Functional neurosurgery comprises treatment of several disorders such as Parkinson's disease, hyperkinesia, disorder of muscle tone, intractable pain, convulsive disorders and psychological phenomena. Treatment for these phenomena was believed to be located in the superficial parts of the CNS and PNS. Most of the interventions made for treatment consisted of cortical extirpation. To alleviate extra pyramidal disorders, pioneer Russell Meyers dissected or transected the head of the caudate nucleus in 1939, and part of the putamen and globus pallidus. Attempts to abolish intractable pain were made with success by transection of the spinothalamic tract at spinal medullary level and further proximally, even at mesencephalic levels.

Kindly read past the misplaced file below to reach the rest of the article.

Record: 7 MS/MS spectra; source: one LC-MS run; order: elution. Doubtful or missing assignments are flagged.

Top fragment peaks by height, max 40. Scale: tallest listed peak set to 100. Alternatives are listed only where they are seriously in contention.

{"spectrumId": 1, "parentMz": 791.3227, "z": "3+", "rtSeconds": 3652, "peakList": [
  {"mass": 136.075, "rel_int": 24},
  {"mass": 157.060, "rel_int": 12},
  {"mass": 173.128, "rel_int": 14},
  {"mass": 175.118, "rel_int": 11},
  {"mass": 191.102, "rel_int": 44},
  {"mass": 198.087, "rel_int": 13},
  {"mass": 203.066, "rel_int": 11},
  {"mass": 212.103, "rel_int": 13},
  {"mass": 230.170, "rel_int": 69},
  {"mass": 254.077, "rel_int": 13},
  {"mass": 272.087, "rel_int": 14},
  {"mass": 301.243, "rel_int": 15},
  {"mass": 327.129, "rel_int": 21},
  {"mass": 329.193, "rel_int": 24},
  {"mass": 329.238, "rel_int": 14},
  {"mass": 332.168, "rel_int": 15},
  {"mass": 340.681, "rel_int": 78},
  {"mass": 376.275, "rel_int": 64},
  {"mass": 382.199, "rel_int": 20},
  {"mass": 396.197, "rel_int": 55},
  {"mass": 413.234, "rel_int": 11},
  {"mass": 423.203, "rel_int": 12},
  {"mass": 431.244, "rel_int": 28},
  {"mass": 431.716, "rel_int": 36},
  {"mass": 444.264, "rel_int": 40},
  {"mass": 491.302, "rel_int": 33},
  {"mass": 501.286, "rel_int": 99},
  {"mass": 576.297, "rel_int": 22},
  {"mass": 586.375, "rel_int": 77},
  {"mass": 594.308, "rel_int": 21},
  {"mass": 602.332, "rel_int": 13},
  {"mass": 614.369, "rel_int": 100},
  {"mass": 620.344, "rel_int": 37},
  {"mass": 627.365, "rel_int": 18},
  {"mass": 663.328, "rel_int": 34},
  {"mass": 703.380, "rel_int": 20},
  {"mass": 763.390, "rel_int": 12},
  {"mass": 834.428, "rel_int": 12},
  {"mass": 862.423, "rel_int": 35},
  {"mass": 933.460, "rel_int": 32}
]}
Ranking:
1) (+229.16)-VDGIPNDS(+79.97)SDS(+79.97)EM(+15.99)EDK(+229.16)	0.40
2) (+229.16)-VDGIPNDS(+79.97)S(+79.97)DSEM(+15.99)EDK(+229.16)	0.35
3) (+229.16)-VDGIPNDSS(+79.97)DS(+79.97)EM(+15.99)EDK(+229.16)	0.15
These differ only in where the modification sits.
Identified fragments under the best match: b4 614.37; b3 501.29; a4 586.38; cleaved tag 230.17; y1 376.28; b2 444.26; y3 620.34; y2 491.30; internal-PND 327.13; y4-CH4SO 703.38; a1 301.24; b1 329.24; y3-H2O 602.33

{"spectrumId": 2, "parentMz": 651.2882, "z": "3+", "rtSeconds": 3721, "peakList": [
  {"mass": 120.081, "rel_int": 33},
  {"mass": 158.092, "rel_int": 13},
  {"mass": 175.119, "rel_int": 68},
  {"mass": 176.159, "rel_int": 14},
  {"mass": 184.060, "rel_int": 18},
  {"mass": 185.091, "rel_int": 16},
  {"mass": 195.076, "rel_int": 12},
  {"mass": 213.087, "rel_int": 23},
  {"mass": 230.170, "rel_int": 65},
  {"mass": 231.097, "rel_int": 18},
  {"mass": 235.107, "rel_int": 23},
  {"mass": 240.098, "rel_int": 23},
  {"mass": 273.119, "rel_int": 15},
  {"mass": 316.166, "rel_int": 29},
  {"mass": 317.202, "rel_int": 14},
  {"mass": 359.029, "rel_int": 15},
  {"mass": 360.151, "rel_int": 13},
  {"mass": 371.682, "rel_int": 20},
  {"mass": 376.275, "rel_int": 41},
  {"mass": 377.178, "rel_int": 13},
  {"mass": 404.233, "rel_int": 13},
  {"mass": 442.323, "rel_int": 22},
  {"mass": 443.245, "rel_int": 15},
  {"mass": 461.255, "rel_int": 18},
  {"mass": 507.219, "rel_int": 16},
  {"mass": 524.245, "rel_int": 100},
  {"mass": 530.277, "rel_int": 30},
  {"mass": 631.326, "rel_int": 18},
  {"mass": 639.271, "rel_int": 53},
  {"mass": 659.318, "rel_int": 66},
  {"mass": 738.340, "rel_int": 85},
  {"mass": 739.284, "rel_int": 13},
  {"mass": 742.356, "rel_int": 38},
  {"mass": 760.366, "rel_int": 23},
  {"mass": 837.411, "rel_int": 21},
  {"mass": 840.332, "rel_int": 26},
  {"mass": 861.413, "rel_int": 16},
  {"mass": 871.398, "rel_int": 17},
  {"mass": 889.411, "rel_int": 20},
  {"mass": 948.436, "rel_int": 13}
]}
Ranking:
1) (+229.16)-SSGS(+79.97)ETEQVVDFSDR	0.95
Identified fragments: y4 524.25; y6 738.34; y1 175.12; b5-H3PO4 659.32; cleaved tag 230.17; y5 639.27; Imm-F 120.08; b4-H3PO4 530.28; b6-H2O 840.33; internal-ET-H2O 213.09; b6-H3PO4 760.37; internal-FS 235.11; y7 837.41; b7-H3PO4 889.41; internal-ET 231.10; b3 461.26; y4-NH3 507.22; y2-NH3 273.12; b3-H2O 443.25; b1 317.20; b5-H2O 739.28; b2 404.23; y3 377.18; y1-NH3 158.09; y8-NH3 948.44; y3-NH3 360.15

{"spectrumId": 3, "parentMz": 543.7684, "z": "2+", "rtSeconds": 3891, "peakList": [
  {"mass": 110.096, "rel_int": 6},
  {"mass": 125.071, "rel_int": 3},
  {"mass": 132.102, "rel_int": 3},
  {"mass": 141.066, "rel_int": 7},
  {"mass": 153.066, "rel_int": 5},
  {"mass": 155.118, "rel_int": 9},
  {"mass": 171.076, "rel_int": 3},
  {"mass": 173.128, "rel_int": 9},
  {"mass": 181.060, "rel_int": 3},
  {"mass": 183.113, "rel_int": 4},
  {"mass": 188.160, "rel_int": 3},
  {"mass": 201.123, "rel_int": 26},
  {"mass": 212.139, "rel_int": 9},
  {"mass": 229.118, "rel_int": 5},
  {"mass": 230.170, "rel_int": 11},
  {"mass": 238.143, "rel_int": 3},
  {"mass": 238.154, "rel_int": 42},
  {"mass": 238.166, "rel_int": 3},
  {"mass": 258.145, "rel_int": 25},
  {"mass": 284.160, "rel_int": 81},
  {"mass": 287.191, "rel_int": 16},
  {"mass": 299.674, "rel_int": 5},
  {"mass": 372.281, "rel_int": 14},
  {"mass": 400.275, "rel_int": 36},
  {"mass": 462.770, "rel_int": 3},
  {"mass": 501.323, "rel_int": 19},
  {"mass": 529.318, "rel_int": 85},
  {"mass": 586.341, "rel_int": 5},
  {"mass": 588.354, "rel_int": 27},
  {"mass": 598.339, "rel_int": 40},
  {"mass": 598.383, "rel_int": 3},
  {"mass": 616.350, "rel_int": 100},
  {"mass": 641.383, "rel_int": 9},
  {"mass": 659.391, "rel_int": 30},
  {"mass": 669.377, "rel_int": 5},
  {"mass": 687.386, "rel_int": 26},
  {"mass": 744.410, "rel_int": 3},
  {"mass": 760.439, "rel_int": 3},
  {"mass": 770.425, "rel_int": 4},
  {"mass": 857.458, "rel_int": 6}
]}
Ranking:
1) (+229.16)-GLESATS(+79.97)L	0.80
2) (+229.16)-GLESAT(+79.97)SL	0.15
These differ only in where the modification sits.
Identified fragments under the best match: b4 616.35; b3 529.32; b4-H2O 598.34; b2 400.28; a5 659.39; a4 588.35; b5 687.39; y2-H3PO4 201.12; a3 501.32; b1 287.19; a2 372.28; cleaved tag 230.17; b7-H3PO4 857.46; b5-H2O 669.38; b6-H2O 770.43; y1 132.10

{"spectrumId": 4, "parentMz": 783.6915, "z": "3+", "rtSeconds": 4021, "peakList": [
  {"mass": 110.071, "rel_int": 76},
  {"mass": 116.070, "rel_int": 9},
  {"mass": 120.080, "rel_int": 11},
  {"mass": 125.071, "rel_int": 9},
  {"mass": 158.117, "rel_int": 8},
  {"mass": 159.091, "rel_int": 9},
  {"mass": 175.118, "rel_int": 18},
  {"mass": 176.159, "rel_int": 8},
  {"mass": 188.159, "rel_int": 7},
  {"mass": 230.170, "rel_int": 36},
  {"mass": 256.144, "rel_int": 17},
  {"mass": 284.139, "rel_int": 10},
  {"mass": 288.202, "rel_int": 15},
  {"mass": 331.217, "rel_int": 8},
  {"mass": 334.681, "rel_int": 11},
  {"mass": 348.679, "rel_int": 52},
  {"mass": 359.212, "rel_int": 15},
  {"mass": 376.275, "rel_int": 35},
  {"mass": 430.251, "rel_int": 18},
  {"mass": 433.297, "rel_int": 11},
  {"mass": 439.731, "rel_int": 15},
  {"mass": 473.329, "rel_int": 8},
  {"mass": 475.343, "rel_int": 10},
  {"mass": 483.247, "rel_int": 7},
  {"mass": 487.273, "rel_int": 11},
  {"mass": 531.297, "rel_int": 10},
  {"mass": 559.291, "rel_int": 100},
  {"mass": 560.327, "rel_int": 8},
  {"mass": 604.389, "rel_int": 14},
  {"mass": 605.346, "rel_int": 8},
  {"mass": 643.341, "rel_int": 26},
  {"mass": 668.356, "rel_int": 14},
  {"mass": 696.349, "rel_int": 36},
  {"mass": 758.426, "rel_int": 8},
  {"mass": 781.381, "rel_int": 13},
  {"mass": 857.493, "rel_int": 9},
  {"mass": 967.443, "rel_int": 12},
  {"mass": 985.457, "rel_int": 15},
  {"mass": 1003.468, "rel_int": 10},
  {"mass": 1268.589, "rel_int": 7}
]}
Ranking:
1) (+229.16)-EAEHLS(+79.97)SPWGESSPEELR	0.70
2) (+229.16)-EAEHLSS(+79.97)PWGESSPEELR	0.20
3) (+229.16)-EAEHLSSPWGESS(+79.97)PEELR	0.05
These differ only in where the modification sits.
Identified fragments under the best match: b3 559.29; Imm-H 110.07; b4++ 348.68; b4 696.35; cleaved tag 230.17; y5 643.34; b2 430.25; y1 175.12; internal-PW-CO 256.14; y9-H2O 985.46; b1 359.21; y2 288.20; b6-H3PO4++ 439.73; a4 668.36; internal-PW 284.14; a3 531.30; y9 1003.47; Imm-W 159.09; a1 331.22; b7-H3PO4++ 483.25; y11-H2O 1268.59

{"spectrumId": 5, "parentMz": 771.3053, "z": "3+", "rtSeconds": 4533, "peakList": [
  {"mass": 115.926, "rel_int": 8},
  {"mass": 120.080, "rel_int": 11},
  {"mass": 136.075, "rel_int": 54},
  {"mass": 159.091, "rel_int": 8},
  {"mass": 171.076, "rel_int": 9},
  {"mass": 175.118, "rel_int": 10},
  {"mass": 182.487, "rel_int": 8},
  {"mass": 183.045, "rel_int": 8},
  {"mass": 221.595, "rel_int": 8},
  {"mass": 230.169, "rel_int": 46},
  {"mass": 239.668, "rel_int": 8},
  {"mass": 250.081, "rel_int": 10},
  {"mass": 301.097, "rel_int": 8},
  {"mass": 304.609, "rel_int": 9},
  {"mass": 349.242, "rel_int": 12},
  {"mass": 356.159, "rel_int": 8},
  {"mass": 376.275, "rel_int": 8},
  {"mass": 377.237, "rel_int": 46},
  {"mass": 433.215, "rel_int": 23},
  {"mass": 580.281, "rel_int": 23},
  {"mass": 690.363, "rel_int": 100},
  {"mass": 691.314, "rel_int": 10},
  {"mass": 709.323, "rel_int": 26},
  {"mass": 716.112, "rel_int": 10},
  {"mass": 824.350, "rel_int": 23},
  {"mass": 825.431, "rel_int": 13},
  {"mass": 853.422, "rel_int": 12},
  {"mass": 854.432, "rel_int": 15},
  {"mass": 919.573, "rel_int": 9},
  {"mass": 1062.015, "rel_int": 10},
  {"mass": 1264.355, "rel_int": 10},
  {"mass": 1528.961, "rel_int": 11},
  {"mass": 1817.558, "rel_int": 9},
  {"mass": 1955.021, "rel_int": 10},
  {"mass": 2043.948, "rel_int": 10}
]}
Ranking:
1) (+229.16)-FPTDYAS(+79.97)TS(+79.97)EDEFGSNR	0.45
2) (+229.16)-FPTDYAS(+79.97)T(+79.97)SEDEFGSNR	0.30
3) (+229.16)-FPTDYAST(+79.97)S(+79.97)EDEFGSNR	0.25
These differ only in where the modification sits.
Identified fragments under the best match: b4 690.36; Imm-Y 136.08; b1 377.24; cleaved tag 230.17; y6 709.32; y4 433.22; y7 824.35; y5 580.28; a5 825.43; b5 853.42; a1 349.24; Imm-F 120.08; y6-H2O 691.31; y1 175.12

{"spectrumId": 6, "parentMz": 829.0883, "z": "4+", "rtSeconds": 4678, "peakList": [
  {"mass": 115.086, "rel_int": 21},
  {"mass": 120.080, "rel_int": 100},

A second, more recent evolution extrapolates the original concept of stereotactic radiosurgery to extra-cranial targets, most notably in the lung, liver, pancreas, and prostate. This treatment approach, entitled stereotactic body radiotherapy or SBRT, is challenged by various types of motion. On top of patient immobilization challenges and the associated patient motion, extra-cranial lesions move with respect to the patient’s position due to respiration, bladder and rectum filling. Like stereotactic radiosurgery, the intent of stereotactic body radiotherapy is to eradicate a defined extra-cranial target. However, target motion requires larger treatment margins around the target to compensate for the positioning uncertainty. This in turn implies more normal tissue exposed to high doses, which could result in negative treatment side effects. As a consequence, stereotactic body radiotherapy is mostly delivered in a limited number of fractions, thereby blending the concept of stereotactic radiosurgery with the therapeutic benefits of fractionated radiotherapy. To monitor and correct target motion for accurate and precise patient positioning prior and during treatment, advanced image-guided technologies are commercially available and included in the radiosurgery programs offered by the CyberKnife and Novalis communities.